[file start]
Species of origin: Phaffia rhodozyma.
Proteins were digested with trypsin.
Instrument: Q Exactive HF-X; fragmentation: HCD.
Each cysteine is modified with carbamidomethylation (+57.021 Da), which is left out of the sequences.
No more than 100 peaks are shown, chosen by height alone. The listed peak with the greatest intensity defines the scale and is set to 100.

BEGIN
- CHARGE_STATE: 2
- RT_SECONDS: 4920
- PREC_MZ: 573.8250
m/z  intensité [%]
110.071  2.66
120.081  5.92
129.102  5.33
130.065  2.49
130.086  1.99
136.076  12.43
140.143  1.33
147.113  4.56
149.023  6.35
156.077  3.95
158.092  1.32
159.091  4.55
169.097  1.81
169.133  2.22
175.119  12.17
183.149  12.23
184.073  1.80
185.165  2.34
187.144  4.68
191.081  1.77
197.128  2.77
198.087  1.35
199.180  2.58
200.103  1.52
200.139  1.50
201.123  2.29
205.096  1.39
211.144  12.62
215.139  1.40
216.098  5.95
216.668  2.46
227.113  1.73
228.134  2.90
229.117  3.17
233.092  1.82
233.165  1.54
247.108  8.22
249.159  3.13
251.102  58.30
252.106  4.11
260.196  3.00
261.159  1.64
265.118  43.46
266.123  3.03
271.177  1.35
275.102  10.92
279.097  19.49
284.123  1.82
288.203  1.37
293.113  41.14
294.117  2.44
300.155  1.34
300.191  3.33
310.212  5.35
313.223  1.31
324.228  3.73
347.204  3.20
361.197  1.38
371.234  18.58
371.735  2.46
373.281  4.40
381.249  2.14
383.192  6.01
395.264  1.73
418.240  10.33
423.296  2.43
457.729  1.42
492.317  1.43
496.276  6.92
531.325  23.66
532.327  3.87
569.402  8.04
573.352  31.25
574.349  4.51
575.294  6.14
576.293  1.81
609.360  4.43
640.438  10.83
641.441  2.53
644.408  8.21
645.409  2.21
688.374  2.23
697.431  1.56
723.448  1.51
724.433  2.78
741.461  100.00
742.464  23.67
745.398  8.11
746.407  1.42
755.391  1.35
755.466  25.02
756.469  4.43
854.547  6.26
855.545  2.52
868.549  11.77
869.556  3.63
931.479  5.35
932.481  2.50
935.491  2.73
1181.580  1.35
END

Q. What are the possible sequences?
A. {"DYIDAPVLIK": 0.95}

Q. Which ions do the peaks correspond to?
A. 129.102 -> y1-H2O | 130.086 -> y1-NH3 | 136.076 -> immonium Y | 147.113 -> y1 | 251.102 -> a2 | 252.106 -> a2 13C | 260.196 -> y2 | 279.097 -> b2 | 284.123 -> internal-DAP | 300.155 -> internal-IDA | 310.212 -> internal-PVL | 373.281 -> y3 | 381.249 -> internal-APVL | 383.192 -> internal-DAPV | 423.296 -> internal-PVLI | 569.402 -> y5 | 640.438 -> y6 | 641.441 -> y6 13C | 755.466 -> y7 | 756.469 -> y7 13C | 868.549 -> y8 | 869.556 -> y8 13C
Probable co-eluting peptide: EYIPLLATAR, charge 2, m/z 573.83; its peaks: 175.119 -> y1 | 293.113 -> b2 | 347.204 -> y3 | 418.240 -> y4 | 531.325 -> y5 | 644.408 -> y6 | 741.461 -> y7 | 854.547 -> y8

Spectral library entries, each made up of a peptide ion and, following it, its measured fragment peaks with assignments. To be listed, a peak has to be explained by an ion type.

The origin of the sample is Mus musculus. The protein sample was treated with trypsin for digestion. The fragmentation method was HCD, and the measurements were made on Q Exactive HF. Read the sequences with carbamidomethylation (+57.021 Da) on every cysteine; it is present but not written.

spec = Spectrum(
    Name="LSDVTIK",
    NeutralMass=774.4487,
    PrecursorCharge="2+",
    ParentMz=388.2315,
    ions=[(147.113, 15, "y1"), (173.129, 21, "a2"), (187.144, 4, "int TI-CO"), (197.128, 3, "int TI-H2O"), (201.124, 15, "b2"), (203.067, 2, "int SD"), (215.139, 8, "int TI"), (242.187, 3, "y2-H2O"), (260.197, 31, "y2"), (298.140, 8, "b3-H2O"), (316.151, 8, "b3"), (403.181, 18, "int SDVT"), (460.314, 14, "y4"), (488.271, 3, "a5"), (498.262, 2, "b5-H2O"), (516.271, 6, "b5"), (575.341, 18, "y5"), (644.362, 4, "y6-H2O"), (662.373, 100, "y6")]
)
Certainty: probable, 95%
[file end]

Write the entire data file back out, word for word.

Species of origin: Phaffia rhodozyma.
Proteins were digested with trypsin.
Instrument: Q Exactive HF-X; fragmentation: HCD.
Each cysteine is modified with carbamidomethylation (+57.021 Da), which is left out of the sequences.
No more than 100 peaks are shown, chosen by height alone. The listed peak with the greatest intensity defines the scale and is set to 100.

BEGIN
- CHARGE_STATE: 2
- RT_SECONDS: 4920
- PREC_MZ: 573.8250
m/z  intensité [%]
110.071  2.66
120.081  5.92
129.102  5.33
130.065  2.49
130.086  1.99
136.076  12.43
140.143  1.33
147.113  4.56
149.023  6.35
156.077  3.95
158.092  1.32
159.091  4.55
169.097  1.81
169.133  2.22
175.119  12.17
183.149  12.23
184.073  1.80
185.165  2.34
187.144  4.68
191.081  1.77
197.128  2.77
198.087  1.35
199.180  2.58
200.103  1.52
200.139  1.50
201.123  2.29
205.096  1.39
211.144  12.62
215.139  1.40
216.098  5.95
216.668  2.46
227.113  1.73
228.134  2.90
229.117  3.17
233.092  1.82
233.165  1.54
247.108  8.22
249.159  3.13
251.102  58.30
252.106  4.11
260.196  3.00
261.159  1.64
265.118  43.46
266.123  3.03
271.177  1.35
275.102  10.92
279.097  19.49
284.123  1.82
288.203  1.37
293.113  41.14
294.117  2.44
300.155  1.34
300.191  3.33
310.212  5.35
313.223  1.31
324.228  3.73
347.204  3.20
361.197  1.38
371.234  18.58
371.735  2.46
373.281  4.40
381.249  2.14
383.192  6.01
395.264  1.73
418.240  10.33
423.296  2.43
457.729  1.42
492.317  1.43
496.276  6.92
531.325  23.66
532.327  3.87
569.402  8.04
573.352  31.25
574.349  4.51
575.294  6.14
576.293  1.81
609.360  4.43
640.438  10.83
641.441  2.53
644.408  8.21
645.409  2.21
688.374  2.23
697.431  1.56
723.448  1.51
724.433  2.78
741.461  100.00
742.464  23.67
745.398  8.11
746.407  1.42
755.391  1.35
755.466  25.02
756.469  4.43
854.547  6.26
855.545  2.52
868.549  11.77
869.556  3.63
931.479  5.35
932.481  2.50
935.491  2.73
1181.580  1.35
END

Q. What are the possible sequences?
A. {"DYIDAPVLIK": 0.95}

Q. Which ions do the peaks correspond to?
A. 129.102 -> y1-H2O | 130.086 -> y1-NH3 | 136.076 -> immonium Y | 147.113 -> y1 | 251.102 -> a2 | 252.106 -> a2 13C | 260.196 -> y2 | 279.097 -> b2 | 284.123 -> internal-DAP | 300.155 -> internal-IDA | 310.212 -> internal-PVL | 373.281 -> y3 | 381.249 -> internal-APVL | 383.192 -> internal-DAPV | 423.296 -> internal-PVLI | 569.402 -> y5 | 640.438 -> y6 | 641.441 -> y6 13C | 755.466 -> y7 | 756.469 -> y7 13C | 868.549 -> y8 | 869.556 -> y8 13C
Probable co-eluting peptide: EYIPLLATAR, charge 2, m/z 573.83; its peaks: 175.119 -> y1 | 293.113 -> b2 | 347.204 -> y3 | 418.240 -> y4 | 531.325 -> y5 | 644.408 -> y6 | 741.461 -> y7 | 854.547 -> y8

Spectral library entries, each made up of a peptide ion and, following it, its measured fragment peaks with assignments. To be listed, a peak has to be explained by an ion type.

The origin of the sample is Mus musculus. The protein sample was treated with trypsin for digestion. The fragmentation method was HCD, and the measurements were made on Q Exactive HF. Read the sequences with carbamidomethylation (+57.021 Da) on every cysteine; it is present but not written.

spec = Spectrum(
    Name="LSDVTIK",
    NeutralMass=774.4487,
    PrecursorCharge="2+",
    ParentMz=388.2315,
    ions=[(147.113, 15, "y1"), (173.129, 21, "a2"), (187.144, 4, "int TI-CO"), (197.128, 3, "int TI-H2O"), (201.124, 15, "b2"), (203.067, 2, "int SD"), (215.139, 8, "int TI"), (242.187, 3, "y2-H2O"), (260.197, 31, "y2"), (298.140, 8, "b3-H2O"), (316.151, 8, "b3"), (403.181, 18, "int SDVT"), (460.314, 14, "y4"), (488.271, 3, "a5"), (498.262, 2, "b5-H2O"), (516.271, 6, "b5"), (575.341, 18, "y5"), (644.362, 4, "y6-H2O"), (662.373, 100, "y6")]
)
Certainty: probable, 95%